If working for three years as a bookseller taught me anything, it’s probably that a ton of books have frighteningly similar (if not exactly the same) titles. Customer queries can get sticky if you don’t go in with this knowledge. Handing someone Mark Helprin’s Winter’s Tale when they wanted Shakespeare’s The Winter’s Tale will not make them happy (even if it is an excellent… and dense… book). It could be even more confusing if what they actually meant to ask for was Italo Calvino’s If on a Winter’s Night a Traveler. I like to call these bookonyms, because, you know, homonym + book = bookonym.
The books that sparked this post, and the most painful bookonym situation I’ve encountered recently, are two graphic novels, both titled Strange Fruit. They both deal with race and both take their name from the Billie Holiday song. One is an amazingly well-done anthology of African American history by Joel Christian Gill, a black man, called Strange Fruit, Volume I: Uncelebrated Narratives from Black History, and the other is a highly anticipated, yet already problematic (hello white gaze!), comic by J. G. Jones and Mark Waid, two white men, called Strange Fruit #1. (I’m going to just bite my tongue right now about all the overt sexism in Jones’ artwork). Go read J. A. Micheline’s review of Strange Fruit #1. It explains exactly why I am cringing about this new bookonym situation. What’s going to happen when someone wants Gill’s book, one I displayed proudly each February for Black History Month and hand-sold year round, and ends up with the much more hyped, black-people-as-aliens, white apologist Strange Fruit #1?
This isn’t the first time the title Strange Fruit has been appropriated, either. Lillian Smith’s 1944 bestseller, Strange Fruit, about interracial romance, was originally titled Jordan is so Chilly. She refused to acknowledge that the title change was due to the popularity of Holiday’s song. I should mention that Smith is a white lady who made a lot of money off of her romanticized and sexually explicit novel and she still refused to give credit for the phrase to either Holiday or the poem’s original author, Abel Meeropol (who was Jewish). Smith’s book is good, and has literary merit, but it still rankles me that she didn’t give credit where credit was clearly due. Smith’s novel also smacks of jungle fever to a degree, even if the characters within were genuinely in love. The book’s sales were most likely driven by the more salacious nature of the relationship and not by the (ambiguously) moral theme.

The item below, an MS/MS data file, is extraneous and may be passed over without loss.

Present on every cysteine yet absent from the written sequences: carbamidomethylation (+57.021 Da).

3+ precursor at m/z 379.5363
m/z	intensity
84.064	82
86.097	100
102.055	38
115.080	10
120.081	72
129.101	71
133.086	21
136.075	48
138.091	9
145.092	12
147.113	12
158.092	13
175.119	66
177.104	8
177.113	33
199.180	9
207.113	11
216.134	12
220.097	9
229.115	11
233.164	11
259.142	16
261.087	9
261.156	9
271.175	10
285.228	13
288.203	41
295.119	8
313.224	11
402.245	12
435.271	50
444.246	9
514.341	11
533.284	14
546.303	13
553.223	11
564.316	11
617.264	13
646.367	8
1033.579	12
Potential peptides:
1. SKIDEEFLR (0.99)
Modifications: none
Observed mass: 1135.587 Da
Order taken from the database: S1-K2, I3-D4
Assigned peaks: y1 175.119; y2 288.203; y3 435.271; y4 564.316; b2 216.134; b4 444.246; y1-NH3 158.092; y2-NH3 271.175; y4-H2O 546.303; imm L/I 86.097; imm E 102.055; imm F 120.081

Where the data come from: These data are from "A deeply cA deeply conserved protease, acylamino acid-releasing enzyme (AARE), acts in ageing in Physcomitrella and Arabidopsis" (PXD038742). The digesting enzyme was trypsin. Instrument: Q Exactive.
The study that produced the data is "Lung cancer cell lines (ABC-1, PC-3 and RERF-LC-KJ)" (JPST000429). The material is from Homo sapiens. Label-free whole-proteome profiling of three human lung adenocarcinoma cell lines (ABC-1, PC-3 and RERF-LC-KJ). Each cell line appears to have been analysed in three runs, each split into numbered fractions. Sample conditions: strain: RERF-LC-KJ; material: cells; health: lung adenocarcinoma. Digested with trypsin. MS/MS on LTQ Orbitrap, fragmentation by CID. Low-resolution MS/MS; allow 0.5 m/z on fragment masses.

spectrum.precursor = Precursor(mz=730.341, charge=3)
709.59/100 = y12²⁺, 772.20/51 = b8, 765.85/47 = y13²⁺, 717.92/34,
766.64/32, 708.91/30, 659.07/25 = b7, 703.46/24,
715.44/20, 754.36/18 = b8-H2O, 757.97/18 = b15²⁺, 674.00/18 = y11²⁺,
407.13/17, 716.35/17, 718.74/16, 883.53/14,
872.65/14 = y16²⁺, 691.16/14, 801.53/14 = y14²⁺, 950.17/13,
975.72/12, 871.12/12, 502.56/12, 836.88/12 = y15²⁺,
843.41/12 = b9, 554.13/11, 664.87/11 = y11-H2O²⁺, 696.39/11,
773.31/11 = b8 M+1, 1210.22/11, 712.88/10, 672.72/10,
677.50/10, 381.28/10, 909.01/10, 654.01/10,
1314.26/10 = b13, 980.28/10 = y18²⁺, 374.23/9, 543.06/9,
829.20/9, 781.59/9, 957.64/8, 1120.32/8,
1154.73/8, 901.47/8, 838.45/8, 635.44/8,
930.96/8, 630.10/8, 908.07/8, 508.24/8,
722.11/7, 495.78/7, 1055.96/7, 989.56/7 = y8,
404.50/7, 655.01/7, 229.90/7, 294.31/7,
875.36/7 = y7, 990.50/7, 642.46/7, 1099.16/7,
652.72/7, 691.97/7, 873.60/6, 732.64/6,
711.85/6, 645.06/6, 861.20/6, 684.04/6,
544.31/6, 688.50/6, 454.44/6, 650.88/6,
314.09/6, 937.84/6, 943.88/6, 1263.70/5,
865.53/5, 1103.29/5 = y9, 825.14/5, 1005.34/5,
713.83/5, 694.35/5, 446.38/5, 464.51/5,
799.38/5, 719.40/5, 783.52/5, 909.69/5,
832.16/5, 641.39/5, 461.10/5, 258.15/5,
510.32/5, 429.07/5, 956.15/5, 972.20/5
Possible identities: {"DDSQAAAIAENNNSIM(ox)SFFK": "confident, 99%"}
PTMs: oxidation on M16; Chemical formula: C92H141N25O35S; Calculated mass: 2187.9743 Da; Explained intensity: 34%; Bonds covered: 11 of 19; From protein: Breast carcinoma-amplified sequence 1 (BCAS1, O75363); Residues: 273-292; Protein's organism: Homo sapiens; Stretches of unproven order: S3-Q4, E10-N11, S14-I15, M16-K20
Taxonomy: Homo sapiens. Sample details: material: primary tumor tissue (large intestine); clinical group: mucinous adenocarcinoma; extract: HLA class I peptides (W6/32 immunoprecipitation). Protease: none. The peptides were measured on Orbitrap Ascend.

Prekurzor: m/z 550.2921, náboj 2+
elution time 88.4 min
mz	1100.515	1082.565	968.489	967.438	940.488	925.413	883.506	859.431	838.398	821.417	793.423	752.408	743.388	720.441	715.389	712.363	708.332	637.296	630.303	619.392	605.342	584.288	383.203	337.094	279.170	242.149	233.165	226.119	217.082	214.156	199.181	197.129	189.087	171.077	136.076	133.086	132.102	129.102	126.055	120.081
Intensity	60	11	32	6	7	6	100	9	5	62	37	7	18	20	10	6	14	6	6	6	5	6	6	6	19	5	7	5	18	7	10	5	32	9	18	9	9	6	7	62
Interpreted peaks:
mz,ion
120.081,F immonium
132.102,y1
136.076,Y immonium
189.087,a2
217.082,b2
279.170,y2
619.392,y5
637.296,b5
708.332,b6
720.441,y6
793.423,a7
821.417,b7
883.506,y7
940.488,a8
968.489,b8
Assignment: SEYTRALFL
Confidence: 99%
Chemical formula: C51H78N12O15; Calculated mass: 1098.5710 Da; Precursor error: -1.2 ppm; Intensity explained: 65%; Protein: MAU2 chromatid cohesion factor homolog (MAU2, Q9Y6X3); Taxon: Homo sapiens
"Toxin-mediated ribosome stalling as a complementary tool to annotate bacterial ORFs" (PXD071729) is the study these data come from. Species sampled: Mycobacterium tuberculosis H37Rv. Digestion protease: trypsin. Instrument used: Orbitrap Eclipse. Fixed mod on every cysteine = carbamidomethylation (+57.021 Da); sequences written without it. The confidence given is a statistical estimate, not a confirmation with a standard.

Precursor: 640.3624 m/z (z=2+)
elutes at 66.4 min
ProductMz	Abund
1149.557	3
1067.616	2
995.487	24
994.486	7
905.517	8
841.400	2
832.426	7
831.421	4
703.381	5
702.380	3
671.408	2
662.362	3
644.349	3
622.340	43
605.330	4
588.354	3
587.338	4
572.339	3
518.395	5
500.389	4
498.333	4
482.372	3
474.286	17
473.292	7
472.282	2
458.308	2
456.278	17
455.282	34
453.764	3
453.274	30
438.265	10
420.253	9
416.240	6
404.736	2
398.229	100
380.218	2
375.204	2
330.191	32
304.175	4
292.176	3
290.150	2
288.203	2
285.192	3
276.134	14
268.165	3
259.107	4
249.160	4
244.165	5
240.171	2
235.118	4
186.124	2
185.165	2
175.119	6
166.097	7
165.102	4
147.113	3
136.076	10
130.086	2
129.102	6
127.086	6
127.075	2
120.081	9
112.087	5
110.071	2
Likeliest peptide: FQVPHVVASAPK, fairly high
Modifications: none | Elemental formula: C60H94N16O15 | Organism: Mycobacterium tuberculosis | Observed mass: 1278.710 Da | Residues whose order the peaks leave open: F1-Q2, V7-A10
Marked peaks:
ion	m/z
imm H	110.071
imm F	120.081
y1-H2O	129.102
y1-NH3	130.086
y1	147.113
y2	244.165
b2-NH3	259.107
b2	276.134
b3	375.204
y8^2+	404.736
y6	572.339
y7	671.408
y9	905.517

Sometimes, and I plan to write about these as well, bookonyms are just humorous situations. A little frustrating during the search, but completely harmless in the long run. This particular situation isn’t quite so innocuous. I’m all for everyone reading books, even problematic works, before coming to their own conclusions. I just can’t shake my apprehension over the possibility that this time a racist, yeah I said it, work by two white dudes is going to get way more attention and press, and therefore sales, while the more meritable work by a black man will continue to slide under the radar. I hope with all that I can hope that booksellers and librarians across the country and around the world do their research and don’t just hand out the newest and shiniest of the choices.
If you really want to plumb the bookonym depths of Strange Fruit, here are some more options to try. Just proceed with caution, I’m not actually vouching for any of them:
- Strange Fruit: The Biography of a Song by David Margolick
- Strange Fruit: Why Both Sides are Wrong in the Race Debate by Kenan Malik
- A Strange and Bitter Fruit by Barry Davis
- Strange Fruit by Eric Red
- Strange Fruit: Plays on Lynching by American Women edited by Kathy A. Perkins & Judith L. Stephens
- Strange Fruit by James Cooper
- Strange Fruit: A Caroline Roberts Mystery by Constance D. Hamilton
- Strange Fruit: A Novel by Michelle Janine Robinson